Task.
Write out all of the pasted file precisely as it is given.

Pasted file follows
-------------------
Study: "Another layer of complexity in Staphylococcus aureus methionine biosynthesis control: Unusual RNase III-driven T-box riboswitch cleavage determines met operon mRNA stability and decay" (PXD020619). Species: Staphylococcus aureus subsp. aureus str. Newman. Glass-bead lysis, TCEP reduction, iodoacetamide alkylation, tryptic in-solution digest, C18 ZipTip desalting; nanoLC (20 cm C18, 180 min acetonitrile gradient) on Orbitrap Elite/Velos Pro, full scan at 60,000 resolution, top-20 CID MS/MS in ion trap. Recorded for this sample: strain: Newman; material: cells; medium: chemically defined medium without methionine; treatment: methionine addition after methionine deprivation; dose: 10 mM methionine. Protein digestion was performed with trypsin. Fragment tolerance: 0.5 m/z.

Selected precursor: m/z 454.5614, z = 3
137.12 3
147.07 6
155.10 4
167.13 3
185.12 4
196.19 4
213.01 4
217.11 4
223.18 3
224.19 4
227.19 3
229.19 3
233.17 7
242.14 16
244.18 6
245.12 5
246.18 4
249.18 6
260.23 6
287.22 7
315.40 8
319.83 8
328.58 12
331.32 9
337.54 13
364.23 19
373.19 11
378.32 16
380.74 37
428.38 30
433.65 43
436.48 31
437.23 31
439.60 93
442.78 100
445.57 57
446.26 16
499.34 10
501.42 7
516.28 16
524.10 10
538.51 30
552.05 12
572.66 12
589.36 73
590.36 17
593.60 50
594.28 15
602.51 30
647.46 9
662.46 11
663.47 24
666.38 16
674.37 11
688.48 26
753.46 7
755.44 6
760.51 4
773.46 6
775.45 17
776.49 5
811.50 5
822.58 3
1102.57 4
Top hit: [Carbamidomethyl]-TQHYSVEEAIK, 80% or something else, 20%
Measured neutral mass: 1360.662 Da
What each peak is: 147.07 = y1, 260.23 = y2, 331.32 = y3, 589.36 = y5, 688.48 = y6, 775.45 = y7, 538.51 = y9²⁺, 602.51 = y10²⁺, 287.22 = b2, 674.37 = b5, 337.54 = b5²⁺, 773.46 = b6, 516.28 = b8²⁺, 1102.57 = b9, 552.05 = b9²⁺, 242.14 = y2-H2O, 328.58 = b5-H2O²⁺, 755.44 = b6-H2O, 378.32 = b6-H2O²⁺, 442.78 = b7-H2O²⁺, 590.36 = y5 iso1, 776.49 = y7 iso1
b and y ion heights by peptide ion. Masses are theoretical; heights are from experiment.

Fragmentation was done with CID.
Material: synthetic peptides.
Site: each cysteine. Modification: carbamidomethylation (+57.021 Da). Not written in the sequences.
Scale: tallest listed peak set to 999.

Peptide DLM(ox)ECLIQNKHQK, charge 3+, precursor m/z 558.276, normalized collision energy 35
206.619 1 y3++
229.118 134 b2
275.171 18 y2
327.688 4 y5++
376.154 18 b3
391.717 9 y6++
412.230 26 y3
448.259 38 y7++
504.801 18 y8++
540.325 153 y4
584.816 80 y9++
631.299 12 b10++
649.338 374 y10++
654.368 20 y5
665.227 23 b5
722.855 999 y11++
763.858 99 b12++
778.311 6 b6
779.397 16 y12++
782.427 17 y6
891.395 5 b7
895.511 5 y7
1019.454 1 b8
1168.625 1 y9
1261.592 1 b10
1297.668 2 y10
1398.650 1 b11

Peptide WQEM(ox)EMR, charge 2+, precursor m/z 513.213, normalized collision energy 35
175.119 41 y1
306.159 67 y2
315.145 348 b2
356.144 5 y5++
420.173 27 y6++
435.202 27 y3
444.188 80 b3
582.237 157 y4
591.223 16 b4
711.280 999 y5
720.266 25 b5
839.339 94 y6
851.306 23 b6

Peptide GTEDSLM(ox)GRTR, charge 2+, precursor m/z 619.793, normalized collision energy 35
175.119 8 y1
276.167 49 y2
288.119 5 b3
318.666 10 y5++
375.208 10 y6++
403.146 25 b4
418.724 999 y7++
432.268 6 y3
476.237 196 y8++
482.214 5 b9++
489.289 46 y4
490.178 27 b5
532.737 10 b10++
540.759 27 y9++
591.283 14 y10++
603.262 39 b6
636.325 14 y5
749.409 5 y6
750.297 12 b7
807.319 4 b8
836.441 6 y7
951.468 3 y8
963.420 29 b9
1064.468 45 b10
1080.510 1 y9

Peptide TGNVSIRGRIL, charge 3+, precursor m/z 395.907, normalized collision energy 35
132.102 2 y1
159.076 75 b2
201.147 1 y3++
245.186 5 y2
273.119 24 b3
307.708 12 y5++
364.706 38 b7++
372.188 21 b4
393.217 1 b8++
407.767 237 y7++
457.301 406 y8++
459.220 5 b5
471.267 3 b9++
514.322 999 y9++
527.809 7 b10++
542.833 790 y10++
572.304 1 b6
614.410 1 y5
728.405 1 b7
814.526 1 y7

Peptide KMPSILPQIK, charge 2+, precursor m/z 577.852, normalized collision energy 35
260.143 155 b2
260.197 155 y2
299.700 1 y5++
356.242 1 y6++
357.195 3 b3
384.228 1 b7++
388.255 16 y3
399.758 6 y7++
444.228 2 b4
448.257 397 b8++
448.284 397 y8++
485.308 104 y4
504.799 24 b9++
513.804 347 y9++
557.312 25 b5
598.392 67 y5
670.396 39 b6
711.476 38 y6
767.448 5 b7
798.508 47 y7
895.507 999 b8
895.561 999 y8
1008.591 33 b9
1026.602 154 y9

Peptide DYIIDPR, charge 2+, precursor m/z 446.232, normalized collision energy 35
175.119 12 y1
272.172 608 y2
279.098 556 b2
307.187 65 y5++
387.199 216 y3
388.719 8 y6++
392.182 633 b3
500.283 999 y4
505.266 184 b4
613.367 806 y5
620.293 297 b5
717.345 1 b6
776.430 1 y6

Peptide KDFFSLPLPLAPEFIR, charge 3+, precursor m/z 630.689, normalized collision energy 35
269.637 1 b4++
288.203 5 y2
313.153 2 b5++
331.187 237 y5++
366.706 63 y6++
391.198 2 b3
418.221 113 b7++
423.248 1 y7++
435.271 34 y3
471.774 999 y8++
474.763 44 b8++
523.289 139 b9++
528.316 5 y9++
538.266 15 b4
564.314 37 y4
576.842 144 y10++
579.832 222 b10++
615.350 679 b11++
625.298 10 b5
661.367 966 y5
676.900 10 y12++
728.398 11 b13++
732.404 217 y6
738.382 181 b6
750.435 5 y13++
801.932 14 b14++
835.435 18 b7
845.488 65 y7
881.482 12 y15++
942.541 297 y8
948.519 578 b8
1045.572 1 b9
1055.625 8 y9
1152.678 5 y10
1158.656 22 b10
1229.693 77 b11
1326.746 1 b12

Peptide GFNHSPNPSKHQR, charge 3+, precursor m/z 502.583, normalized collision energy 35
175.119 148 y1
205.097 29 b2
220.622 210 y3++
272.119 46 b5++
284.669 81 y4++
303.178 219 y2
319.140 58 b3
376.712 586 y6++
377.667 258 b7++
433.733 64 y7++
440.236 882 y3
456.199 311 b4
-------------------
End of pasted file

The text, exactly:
Study: "Another layer of complexity in Staphylococcus aureus methionine biosynthesis control: Unusual RNase III-driven T-box riboswitch cleavage determines met operon mRNA stability and decay" (PXD020619). Species: Staphylococcus aureus subsp. aureus str. Newman. Glass-bead lysis, TCEP reduction, iodoacetamide alkylation, tryptic in-solution digest, C18 ZipTip desalting; nanoLC (20 cm C18, 180 min acetonitrile gradient) on Orbitrap Elite/Velos Pro, full scan at 60,000 resolution, top-20 CID MS/MS in ion trap. Recorded for this sample: strain: Newman; material: cells; medium: chemically defined medium without methionine; treatment: methionine addition after methionine deprivation; dose: 10 mM methionine. Protein digestion was performed with trypsin. Fragment tolerance: 0.5 m/z.

Selected precursor: m/z 454.5614, z = 3
137.12 3
147.07 6
155.10 4
167.13 3
185.12 4
196.19 4
213.01 4
217.11 4
223.18 3
224.19 4
227.19 3
229.19 3
233.17 7
242.14 16
244.18 6
245.12 5
246.18 4
249.18 6
260.23 6
287.22 7
315.40 8
319.83 8
328.58 12
331.32 9
337.54 13
364.23 19
373.19 11
378.32 16
380.74 37
428.38 30
433.65 43
436.48 31
437.23 31
439.60 93
442.78 100
445.57 57
446.26 16
499.34 10
501.42 7
516.28 16
524.10 10
538.51 30
552.05 12
572.66 12
589.36 73
590.36 17
593.60 50
594.28 15
602.51 30
647.46 9
662.46 11
663.47 24
666.38 16
674.37 11
688.48 26
753.46 7
755.44 6
760.51 4
773.46 6
775.45 17
776.49 5
811.50 5
822.58 3
1102.57 4
Top hit: [Carbamidomethyl]-TQHYSVEEAIK, 80% or something else, 20%
Measured neutral mass: 1360.662 Da
What each peak is: 147.07 = y1, 260.23 = y2, 331.32 = y3, 589.36 = y5, 688.48 = y6, 775.45 = y7, 538.51 = y9²⁺, 602.51 = y10²⁺, 287.22 = b2, 674.37 = b5, 337.54 = b5²⁺, 773.46 = b6, 516.28 = b8²⁺, 1102.57 = b9, 552.05 = b9²⁺, 242.14 = y2-H2O, 328.58 = b5-H2O²⁺, 755.44 = b6-H2O, 378.32 = b6-H2O²⁺, 442.78 = b7-H2O²⁺, 590.36 = y5 iso1, 776.49 = y7 iso1
b and y ion heights by peptide ion. Masses are theoretical; heights are from experiment.

Fragmentation was done with CID.
Material: synthetic peptides.
Site: each cysteine. Modification: carbamidomethylation (+57.021 Da). Not written in the sequences.
Scale: tallest listed peak set to 999.

Peptide DLM(ox)ECLIQNKHQK, charge 3+, precursor m/z 558.276, normalized collision energy 35
206.619 1 y3++
229.118 134 b2
275.171 18 y2
327.688 4 y5++
376.154 18 b3
391.717 9 y6++
412.230 26 y3
448.259 38 y7++
504.801 18 y8++
540.325 153 y4
584.816 80 y9++
631.299 12 b10++
649.338 374 y10++
654.368 20 y5
665.227 23 b5
722.855 999 y11++
763.858 99 b12++
778.311 6 b6
779.397 16 y12++
782.427 17 y6
891.395 5 b7
895.511 5 y7
1019.454 1 b8
1168.625 1 y9
1261.592 1 b10
1297.668 2 y10
1398.650 1 b11

Peptide WQEM(ox)EMR, charge 2+, precursor m/z 513.213, normalized collision energy 35
175.119 41 y1
306.159 67 y2
315.145 348 b2
356.144 5 y5++
420.173 27 y6++
435.202 27 y3
444.188 80 b3
582.237 157 y4
591.223 16 b4
711.280 999 y5
720.266 25 b5
839.339 94 y6
851.306 23 b6

Peptide GTEDSLM(ox)GRTR, charge 2+, precursor m/z 619.793, normalized collision energy 35
175.119 8 y1
276.167 49 y2
288.119 5 b3
318.666 10 y5++
375.208 10 y6++
403.146 25 b4
418.724 999 y7++
432.268 6 y3
476.237 196 y8++
482.214 5 b9++
489.289 46 y4
490.178 27 b5
532.737 10 b10++
540.759 27 y9++
591.283 14 y10++
603.262 39 b6
636.325 14 y5
749.409 5 y6
750.297 12 b7
807.319 4 b8
836.441 6 y7
951.468 3 y8
963.420 29 b9
1064.468 45 b10
1080.510 1 y9

Peptide TGNVSIRGRIL, charge 3+, precursor m/z 395.907, normalized collision energy 35
132.102 2 y1
159.076 75 b2
201.147 1 y3++
245.186 5 y2
273.119 24 b3
307.708 12 y5++
364.706 38 b7++
372.188 21 b4
393.217 1 b8++
407.767 237 y7++
457.301 406 y8++
459.220 5 b5
471.267 3 b9++
514.322 999 y9++
527.809 7 b10++
542.833 790 y10++
572.304 1 b6
614.410 1 y5
728.405 1 b7
814.526 1 y7

Peptide KMPSILPQIK, charge 2+, precursor m/z 577.852, normalized collision energy 35
260.143 155 b2
260.197 155 y2
299.700 1 y5++
356.242 1 y6++
357.195 3 b3
384.228 1 b7++
388.255 16 y3
399.758 6 y7++
444.228 2 b4
448.257 397 b8++
448.284 397 y8++
485.308 104 y4
504.799 24 b9++
513.804 347 y9++
557.312 25 b5
598.392 67 y5
670.396 39 b6
711.476 38 y6
767.448 5 b7
798.508 47 y7
895.507 999 b8
895.561 999 y8
1008.591 33 b9
1026.602 154 y9

Peptide DYIIDPR, charge 2+, precursor m/z 446.232, normalized collision energy 35
175.119 12 y1
272.172 608 y2
279.098 556 b2
307.187 65 y5++
387.199 216 y3
388.719 8 y6++
392.182 633 b3
500.283 999 y4
505.266 184 b4
613.367 806 y5
620.293 297 b5
717.345 1 b6
776.430 1 y6

Peptide KDFFSLPLPLAPEFIR, charge 3+, precursor m/z 630.689, normalized collision energy 35
269.637 1 b4++
288.203 5 y2
313.153 2 b5++
331.187 237 y5++
366.706 63 y6++
391.198 2 b3
418.221 113 b7++
423.248 1 y7++
435.271 34 y3
471.774 999 y8++
474.763 44 b8++
523.289 139 b9++
528.316 5 y9++
538.266 15 b4
564.314 37 y4
576.842 144 y10++
579.832 222 b10++
615.350 679 b11++
625.298 10 b5
661.367 966 y5
676.900 10 y12++
728.398 11 b13++
732.404 217 y6
738.382 181 b6
750.435 5 y13++
801.932 14 b14++
835.435 18 b7
845.488 65 y7
881.482 12 y15++
942.541 297 y8
948.519 578 b8
1045.572 1 b9
1055.625 8 y9
1152.678 5 y10
1158.656 22 b10
1229.693 77 b11
1326.746 1 b12

Peptide GFNHSPNPSKHQR, charge 3+, precursor m/z 502.583, normalized collision energy 35
175.119 148 y1
205.097 29 b2
220.622 210 y3++
272.119 46 b5++
284.669 81 y4++
303.178 219 y2
319.140 58 b3
376.712 586 y6++
377.667 258 b7++
433.733 64 y7++
440.236 882 y3
456.199 311 b4